Large-cap U.S. value stocks are usually the first asset class investors look to in search of dependable, sturdy dividends.
However, soaring payouts across all cap spectrums, due in part to today's low interest rate environment, have shown that growth stocks and even small caps can be legitimate avenues of yield and dividend growth for income investors.
Investors that do not want to stock-pick among small caps in the hunt for dividends, but still want exposure to smaller market capitalization names with solid payouts have an increasing number of options among ETFs.
The WisdomTree SmallCap Dividend Fund (DES), with a 30-day SEC yield of 2.84 percent, is one of the more established names among U.S.-focused small-cap dividend ETFs. The fund is seven years old and has nearly $796 million in assets under management. Importantly, the WisdomTree SmallCap Dividend Index features a yield that is well above those found on the Russell 2000 Index and the Russell 2000 Value Index.
Proving that dividends do make a difference over longer time horizons, DES is up 40.6 percent with volatility of 22.3 percent over the past two years. The iShares Russell 2000 ETF (IWM) is up 30 percent over the same time with volatility of almost 25 percent.
"We believe that the small-cap segment of the dividend-paying market deserves special attention," said WisdomTree Research Director Jeremy Schwartz in a new research note. "While the large-cap space is without question much more competitive, looking to the small-cap space may provide a diversification benefit at what we believe to be an attractive price."
An added advantage of small-cap dividend ETFs is sector diversification. Many large-cap dividend ETFs are heavily allocated to defensive sectors such as consumer staples, telecommunications and utilities. While those sectors have been favored dividend sectors for decades, telecommunications and utilities are sensitive to rising interest rates and none of the three are among the fastest-growing dividend sectors.
Recent dividend growth leadership in the U.S. has come by way of sectors such as financial services, consumer discretionary and technology. Financial services and consumer discretionary are two of the top-three sector weights in DES, combining for 39 percent of the fund's weight. Technology is another 9.7 percent. However, that does not mean small-cap dividend stocks are expensive on valuation.
"The WisdomTree SmallCap Dividend Index that have growth characteristics, also has a lower P/E ratio than the Russell 2000 Index, as well as significantly higher long-term earnings growth expectations. Similar to the large-cap picture, the picture of small caps as of June 30, 2013, makes it difficult to broadly classify dividend stocks as 'expensive," said Schwartz.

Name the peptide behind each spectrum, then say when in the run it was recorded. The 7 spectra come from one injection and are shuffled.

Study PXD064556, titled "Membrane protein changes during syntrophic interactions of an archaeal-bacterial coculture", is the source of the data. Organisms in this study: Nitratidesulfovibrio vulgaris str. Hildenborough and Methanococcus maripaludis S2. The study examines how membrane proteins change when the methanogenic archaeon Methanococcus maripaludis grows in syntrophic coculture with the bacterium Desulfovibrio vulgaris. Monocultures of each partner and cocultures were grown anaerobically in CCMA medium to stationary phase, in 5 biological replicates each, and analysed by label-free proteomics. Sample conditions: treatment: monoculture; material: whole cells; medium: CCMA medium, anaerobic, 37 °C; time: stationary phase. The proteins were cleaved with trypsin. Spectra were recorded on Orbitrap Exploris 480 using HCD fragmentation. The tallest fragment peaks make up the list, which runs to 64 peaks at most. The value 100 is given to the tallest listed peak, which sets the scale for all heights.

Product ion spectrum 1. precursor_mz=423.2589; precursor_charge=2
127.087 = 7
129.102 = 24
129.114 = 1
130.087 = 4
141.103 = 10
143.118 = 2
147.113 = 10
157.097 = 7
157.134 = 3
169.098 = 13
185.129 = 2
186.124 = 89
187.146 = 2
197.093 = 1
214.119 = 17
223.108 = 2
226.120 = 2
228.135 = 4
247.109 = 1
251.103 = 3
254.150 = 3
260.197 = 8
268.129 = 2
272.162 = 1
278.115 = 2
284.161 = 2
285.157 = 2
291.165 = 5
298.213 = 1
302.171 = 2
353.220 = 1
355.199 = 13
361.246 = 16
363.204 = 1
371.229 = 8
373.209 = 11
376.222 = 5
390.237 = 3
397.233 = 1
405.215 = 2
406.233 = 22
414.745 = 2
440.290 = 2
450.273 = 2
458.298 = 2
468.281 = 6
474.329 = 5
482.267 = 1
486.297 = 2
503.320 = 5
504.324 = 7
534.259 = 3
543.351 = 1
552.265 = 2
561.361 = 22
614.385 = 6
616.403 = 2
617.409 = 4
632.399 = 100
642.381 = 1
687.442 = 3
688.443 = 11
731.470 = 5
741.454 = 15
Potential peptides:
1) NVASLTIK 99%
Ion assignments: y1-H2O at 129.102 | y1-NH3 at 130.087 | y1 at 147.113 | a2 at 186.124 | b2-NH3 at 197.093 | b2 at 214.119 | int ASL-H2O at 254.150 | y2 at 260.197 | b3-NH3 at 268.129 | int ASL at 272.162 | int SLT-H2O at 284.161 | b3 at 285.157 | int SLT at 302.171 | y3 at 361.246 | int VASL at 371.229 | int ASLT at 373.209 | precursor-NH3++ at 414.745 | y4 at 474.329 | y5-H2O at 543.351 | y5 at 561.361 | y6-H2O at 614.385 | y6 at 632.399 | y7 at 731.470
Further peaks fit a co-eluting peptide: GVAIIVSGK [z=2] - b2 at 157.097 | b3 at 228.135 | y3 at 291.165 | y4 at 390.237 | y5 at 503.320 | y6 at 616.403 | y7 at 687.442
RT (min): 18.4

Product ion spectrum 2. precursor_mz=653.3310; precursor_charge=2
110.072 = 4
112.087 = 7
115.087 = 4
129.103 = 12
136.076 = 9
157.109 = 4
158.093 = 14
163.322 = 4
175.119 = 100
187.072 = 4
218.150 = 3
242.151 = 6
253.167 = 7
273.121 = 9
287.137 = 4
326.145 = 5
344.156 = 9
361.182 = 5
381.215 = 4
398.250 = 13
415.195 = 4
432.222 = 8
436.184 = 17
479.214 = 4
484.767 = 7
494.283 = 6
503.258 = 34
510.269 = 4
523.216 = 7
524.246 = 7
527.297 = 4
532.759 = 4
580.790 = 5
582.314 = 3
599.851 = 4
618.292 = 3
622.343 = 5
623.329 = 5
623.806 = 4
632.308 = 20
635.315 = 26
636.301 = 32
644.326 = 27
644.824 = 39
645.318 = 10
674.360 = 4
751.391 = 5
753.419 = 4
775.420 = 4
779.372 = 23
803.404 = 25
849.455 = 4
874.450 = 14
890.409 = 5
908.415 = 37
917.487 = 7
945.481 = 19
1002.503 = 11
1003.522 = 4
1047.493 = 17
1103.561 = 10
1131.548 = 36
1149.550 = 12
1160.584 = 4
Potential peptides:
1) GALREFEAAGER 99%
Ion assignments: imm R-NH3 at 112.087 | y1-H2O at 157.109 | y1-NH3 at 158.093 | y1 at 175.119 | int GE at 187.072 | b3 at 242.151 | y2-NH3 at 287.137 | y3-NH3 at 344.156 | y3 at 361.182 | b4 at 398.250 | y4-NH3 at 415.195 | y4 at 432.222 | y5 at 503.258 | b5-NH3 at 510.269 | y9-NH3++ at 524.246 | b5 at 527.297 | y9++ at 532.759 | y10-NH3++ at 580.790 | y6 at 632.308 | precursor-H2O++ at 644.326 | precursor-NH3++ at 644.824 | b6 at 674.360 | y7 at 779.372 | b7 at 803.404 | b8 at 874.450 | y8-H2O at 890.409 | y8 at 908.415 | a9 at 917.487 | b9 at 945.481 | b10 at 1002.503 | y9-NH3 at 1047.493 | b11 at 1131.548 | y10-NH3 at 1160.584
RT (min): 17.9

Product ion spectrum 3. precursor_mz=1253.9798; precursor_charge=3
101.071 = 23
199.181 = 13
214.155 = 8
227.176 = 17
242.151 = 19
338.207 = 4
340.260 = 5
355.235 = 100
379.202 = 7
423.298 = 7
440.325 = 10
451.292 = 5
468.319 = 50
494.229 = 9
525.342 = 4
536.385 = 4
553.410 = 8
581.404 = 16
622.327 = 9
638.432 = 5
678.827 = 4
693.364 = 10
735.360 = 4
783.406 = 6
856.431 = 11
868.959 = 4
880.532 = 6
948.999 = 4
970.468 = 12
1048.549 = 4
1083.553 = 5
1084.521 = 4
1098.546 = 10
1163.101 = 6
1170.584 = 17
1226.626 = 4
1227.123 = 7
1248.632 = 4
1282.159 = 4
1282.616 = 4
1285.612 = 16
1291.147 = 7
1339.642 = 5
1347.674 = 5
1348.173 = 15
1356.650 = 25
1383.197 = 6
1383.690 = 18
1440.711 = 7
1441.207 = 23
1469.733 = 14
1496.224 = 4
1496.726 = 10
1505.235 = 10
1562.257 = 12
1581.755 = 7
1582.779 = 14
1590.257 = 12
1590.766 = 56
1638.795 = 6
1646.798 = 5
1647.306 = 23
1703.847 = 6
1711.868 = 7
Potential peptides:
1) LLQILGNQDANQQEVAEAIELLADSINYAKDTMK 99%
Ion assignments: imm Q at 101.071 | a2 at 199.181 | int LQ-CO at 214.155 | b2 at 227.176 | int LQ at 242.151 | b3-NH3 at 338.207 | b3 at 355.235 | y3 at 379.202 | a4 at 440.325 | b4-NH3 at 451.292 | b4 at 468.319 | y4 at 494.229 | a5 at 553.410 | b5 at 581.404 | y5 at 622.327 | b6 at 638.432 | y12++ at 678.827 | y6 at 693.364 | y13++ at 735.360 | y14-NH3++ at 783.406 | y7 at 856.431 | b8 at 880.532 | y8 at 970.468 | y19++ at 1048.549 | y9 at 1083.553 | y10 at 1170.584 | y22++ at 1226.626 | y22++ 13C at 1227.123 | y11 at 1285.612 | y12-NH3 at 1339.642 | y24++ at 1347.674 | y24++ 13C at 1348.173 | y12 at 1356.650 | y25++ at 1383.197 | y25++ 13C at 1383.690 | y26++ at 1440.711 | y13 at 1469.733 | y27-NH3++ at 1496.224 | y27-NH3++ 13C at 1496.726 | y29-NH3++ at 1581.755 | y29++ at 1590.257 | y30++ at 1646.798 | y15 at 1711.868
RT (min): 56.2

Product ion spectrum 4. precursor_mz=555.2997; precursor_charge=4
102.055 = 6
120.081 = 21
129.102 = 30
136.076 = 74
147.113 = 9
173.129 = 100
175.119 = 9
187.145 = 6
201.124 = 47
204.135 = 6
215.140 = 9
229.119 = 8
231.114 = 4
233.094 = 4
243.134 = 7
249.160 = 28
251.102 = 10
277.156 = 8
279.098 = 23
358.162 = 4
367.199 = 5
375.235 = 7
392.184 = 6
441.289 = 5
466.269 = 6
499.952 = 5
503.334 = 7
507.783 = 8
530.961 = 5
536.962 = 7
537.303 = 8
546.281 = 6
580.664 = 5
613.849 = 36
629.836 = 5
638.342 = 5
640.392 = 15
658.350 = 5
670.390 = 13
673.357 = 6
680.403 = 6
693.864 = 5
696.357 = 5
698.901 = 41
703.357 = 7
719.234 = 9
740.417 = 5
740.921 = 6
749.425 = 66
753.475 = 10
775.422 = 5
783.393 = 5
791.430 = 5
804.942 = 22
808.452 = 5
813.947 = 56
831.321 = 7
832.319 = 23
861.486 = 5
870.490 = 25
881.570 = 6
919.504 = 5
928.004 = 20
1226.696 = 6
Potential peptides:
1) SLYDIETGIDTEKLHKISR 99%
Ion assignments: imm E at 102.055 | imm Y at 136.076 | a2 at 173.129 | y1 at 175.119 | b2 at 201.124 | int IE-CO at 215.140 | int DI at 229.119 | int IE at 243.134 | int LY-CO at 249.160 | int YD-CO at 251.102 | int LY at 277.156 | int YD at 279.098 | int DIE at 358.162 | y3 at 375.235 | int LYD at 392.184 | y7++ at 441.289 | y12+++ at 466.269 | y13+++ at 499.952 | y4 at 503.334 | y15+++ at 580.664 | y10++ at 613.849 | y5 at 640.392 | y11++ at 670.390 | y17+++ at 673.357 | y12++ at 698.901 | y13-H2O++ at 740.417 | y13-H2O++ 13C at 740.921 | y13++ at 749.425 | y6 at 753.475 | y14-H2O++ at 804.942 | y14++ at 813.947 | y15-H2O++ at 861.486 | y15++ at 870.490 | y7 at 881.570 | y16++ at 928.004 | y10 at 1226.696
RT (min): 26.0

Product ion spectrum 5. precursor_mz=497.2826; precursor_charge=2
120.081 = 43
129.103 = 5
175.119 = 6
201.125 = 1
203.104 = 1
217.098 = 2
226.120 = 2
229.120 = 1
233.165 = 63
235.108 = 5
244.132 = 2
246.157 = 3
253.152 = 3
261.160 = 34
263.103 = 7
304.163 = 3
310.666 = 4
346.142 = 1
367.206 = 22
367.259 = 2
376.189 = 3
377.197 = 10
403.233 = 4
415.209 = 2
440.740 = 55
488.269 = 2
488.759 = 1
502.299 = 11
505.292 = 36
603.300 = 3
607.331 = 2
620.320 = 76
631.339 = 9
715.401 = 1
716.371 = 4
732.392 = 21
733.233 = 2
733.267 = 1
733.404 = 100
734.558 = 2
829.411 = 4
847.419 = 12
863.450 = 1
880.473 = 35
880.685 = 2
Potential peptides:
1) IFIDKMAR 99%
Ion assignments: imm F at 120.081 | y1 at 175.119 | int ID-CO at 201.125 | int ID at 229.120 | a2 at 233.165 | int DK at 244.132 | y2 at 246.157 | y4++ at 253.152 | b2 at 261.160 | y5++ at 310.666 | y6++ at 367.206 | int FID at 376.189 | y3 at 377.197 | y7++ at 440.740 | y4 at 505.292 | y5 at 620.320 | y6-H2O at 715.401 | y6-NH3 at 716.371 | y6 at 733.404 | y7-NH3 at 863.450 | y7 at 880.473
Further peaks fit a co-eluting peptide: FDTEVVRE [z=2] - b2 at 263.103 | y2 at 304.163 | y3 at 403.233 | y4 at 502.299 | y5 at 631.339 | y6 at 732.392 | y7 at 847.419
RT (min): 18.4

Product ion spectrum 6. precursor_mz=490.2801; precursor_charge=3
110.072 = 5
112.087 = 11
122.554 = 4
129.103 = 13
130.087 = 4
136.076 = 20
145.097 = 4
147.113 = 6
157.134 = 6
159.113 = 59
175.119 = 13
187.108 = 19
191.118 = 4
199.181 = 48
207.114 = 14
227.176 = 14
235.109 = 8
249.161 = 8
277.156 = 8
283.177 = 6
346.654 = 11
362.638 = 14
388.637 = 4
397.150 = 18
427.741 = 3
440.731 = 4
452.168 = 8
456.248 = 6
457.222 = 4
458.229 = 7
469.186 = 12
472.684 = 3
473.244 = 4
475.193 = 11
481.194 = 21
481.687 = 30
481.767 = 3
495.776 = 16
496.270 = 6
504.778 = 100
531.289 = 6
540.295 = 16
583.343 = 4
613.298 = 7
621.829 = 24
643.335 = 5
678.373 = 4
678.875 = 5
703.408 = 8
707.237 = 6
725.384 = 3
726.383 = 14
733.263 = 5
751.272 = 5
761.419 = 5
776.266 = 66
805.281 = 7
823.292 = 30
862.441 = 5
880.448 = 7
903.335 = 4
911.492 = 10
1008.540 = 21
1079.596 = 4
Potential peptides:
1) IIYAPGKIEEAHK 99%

New Kid On The Block
Investors looking for added sources of income among small caps recently got another option when the WisdomTree U.S. SmallCap Dividend Growth Fund (DGRS) debuted last week. DGRS is the small-cap equivalent of the WisdomTree U.S. Dividend Growth Fund (DGRW), which is already climbing the ranks of worthwhile new ETFs.
Like DES, DGRS is light on defensive sectors. In fact, the new ETF features significantly less exposure to those groups as telecommunications and utilities are nowhere to be found within the new fund. In terms of dividend growth potential, DGRS offers that with an almost 25 percent weight to discretionary names and a 13 percent allocation to technology.
"If the U.S. economy is indeed on track to recovery, Consumer Discretionary can be a very important sector through which to gain exposure," said Schwartz. "The WisdomTree U.S. Small Cap Dividend Growth Index has more than 25% of its exposure in this sector. By contrast, Consumer Staples is a sector that is often the top exposure in many large-cap focused dividend indexes, and this sector receives less than 2% weight in the U.S. SmallCap Dividend Growth Index."
DES and DGRS both have annual fees of 0.38 percent. DES, as do the rest of the WisdomTree's U.S. dividend ETFs, pays a monthly dividend, so it would be reasonable to expect DGRS to follow suit.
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